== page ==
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Christian framework guides talk show host on WORD-FM

Tuesday, September 24, 2002

By Adrian McCoy

At first listen, it sounds like any radio talk show: music excerpts, humor and jokes mixed with conversation with listeners and monologues. Christian/religious WORD-FM afternoon drive host Marty Minto is throwing questions at the audience: Should we invade Iraq? Should there be sperm banks for lesbian couples? What is Islam really about? He talks about terrorism, education, kids -- all the staples of secular talk radio. But there are differences.

"I chose topics that are relevant locally, throughout the state," talk show host Marty Minto says. "They're mainstream topics, but I try to look at them from a Christian world view -- from family to money to the school system to business."

Minto says he's trying to do something a bit different from mainstream talk, a show that will get people to think and call in -- but that still works within the framework of the Christian format.

"I chose topics that are relevant locally, throughout the state. They're mainstream topics, but I try to look at them from a Christian world view -- from family to money to the school system to business," Minto says. "I want to challenge people to look back to the Bible, to principles that would guide and help us get answers to the difficult situations that are at hand."

Minto, 36, signed on as afternoon-drive talk host earlier this year. His path to talk radio hasn't been a typical one. After high school, he worked as a policeman/paramedic in upstate New York, later serving as a pastor. Those experiences helped shape his current role as talk host, he says.

"It helped me to get a better perspective on the world. In many cases, I have an understanding where callers are coming from, either because I responded to a call like that [as a policeman], or as pastor I counseled or was involved in some issue in someone's life with similar circumstances."

While living in Springville, near Buffalo, and working as pastor at a church there, he approached the owner of a local country-western station with the idea of doing a one-hour weekly talk show. He paid for the air time, and within a few weeks a local business offered to sponsor the show.

That led to a talk show at Christian station KLZ-AM in Denver. Shortly after that, he moved on to WPXQ-AM in Phoenix, which is owned by Salem Communications, the Christian broadcasting company that also owns WORD.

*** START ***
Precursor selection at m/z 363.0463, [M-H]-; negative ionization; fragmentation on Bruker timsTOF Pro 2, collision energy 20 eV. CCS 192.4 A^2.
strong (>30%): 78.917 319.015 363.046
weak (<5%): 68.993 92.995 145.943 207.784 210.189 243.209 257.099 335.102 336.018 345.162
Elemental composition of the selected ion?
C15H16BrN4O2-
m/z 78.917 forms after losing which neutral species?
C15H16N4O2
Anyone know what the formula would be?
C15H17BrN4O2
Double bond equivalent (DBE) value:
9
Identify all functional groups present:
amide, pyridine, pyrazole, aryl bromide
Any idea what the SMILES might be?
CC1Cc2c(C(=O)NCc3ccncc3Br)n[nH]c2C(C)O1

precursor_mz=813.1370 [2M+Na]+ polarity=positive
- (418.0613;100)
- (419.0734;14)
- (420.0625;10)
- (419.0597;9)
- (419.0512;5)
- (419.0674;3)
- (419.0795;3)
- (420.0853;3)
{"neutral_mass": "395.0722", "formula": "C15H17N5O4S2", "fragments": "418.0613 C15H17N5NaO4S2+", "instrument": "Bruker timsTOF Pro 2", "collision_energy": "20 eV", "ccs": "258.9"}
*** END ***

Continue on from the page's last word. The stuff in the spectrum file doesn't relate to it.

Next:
The New Castle native returned to Pennsylvania, and ended up at WORD. He now lives in his hometown with his wife, Renee, and four children and hopes to establish a nondenominational church at some point.

Like other talk shows, the talk sometimes feeds on controversy.

"Sometimes I'll go places where a lot of other people will not go in the Christian community." That includes talking about gay issues or abortion. "I've sometimes been criticized by the Christian community." But, he adds, "We don't live in this plastic bubble somewhere where everything is perfect and great."

The hot topics, he says, are the ones that people believe affect them directly: "Education is a big one. Safety of children, the way children are being educated, what the kids wear." Political issues, on the other hand, don't often get the phones ringing, he says.

He notes with some pride that he's not preaching just to the choir, so to speak. Some of the people who call in or e-mail are atheists who find the show worth checking out.

"I don't look for people to call and say 'Marty, you're right on.' I want anybody to call whether you agree or disagree or you're just not sure, put your two cents in. I want to get people to talk about it. My desire is to challenge them to think.

"I strongly believe talk radio is about the listener/caller, getting people to interact. There are many [hosts] out there who do monologues, and when someone calls and they disagree, they hammer at them. There are some people who believe that equation works, but I don't."

The Marty Minto Show airs on WORD-FM (101.5) Monday through Friday from 3 to 6 p.m.

Adrian McCoy covers radio for the Post-Gazette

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